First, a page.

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NASA gets intimate with Phobos

New HiRISE snaps of Martian moon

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NASA's Mars Reconnaissance Orbiter has returned some rather nice snaps of Martian moon Phobos, captured by the vehicle's High Resolution Imaging Science Experiment (HiRISE):

Phobos. Pic: NASA/JPL/University of Arizona

NASA explains that the above image (bigger version here) was taken "at a distance of about 6,800 kilometers (about 4,200 miles)", and is "presented in color by combining data from the camera's blue-green, red, and near-infrared channels".

The blurb continues: "The illuminated part of Phobos seen in the images is about 21 kilometers (13 miles) across. The most prominent feature in the images is the large crater Stickney in the lower right. With a diameter of 9 kilometers (5.6 miles), it is the largest feature on Phobos."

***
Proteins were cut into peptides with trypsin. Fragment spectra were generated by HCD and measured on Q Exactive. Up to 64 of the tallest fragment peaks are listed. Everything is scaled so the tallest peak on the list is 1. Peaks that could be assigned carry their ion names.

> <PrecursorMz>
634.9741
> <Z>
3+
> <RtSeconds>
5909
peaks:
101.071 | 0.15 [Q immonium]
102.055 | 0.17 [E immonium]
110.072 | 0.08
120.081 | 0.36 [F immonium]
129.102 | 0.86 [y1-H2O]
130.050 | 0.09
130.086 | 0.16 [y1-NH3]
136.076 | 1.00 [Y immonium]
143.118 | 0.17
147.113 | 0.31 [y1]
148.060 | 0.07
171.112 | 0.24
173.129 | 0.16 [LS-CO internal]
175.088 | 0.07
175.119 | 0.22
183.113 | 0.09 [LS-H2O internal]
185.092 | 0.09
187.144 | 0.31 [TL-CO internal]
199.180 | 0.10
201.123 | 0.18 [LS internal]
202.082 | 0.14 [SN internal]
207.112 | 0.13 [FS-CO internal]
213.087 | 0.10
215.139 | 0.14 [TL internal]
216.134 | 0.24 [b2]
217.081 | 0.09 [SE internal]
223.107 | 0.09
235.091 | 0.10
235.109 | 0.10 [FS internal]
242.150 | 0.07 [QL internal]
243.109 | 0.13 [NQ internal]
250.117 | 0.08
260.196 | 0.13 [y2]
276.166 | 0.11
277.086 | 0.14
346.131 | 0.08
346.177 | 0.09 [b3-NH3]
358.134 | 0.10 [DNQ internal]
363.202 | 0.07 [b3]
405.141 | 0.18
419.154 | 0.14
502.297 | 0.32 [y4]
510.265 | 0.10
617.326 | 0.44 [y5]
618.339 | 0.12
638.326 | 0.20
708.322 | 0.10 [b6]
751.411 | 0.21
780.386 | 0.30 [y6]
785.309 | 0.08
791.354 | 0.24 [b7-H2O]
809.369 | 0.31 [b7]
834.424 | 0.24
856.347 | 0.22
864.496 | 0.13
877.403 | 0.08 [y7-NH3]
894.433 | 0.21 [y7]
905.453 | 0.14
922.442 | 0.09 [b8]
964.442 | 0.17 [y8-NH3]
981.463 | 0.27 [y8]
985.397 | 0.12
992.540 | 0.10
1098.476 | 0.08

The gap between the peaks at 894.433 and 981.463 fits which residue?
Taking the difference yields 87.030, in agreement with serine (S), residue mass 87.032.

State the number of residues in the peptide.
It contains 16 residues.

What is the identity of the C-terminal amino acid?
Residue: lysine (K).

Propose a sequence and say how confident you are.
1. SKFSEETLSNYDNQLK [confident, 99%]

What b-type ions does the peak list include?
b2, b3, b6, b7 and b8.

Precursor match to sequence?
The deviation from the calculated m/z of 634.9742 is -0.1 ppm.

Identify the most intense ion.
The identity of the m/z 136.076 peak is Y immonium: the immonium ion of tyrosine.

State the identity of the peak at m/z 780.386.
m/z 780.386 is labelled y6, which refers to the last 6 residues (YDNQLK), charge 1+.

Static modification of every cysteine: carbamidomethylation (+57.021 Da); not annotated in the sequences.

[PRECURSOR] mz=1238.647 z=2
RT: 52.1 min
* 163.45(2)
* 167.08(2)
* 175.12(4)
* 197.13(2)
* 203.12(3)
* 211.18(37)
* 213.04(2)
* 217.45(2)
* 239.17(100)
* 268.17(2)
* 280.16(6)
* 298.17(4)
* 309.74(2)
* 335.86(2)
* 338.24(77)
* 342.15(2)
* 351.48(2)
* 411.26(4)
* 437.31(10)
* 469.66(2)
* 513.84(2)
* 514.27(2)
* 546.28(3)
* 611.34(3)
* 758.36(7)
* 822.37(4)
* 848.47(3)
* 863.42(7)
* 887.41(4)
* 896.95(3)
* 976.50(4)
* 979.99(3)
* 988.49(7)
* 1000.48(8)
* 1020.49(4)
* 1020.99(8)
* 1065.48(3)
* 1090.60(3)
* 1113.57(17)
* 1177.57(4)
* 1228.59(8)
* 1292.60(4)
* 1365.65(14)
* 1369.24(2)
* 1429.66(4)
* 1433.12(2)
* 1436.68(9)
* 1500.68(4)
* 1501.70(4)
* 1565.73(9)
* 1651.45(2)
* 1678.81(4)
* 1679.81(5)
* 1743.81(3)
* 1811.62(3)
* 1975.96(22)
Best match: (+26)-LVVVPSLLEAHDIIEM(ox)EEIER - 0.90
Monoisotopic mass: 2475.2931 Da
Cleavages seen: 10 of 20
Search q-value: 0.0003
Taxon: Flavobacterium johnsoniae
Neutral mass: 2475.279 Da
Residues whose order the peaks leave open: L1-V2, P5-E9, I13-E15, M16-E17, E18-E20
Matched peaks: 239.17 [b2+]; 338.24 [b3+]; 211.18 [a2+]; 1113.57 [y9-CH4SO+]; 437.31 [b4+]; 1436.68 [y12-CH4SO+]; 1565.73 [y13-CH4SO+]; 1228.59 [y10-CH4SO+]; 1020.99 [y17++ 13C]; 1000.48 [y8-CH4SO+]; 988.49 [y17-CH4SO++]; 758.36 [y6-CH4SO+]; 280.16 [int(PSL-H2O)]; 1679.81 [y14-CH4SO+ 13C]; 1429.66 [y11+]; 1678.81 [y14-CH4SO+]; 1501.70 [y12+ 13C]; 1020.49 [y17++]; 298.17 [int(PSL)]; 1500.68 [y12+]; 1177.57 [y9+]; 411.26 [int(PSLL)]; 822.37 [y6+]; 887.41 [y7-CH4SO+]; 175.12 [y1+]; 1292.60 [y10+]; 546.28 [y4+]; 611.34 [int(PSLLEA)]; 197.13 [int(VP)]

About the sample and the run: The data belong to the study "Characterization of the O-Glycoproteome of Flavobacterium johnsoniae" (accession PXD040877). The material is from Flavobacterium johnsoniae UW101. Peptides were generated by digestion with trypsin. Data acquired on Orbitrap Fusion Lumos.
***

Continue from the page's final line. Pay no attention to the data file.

NASA's press release adds: "The new view shows landslides along the walls of Stickney and other large craters: Phobos' striking surface grooves and crater chains; and craters hidden on the moon's dark side illuminated by 'Marsshine'."

Diminutive Phobos is, the New Scientist notes, ultimately doomed since it's "spiralling towards Mars at a rate of 1.8 metres per century". In around 50 million years it will crash into Mars - if the Red Planet's gravity doesn't pull it apart first.

In 2009, Russia will send a robot to the body, which is possibly a captured asteroid, with a view to returning samples to Earth.

NASA has more new pictures of Phobos, including a 3D view, here. ®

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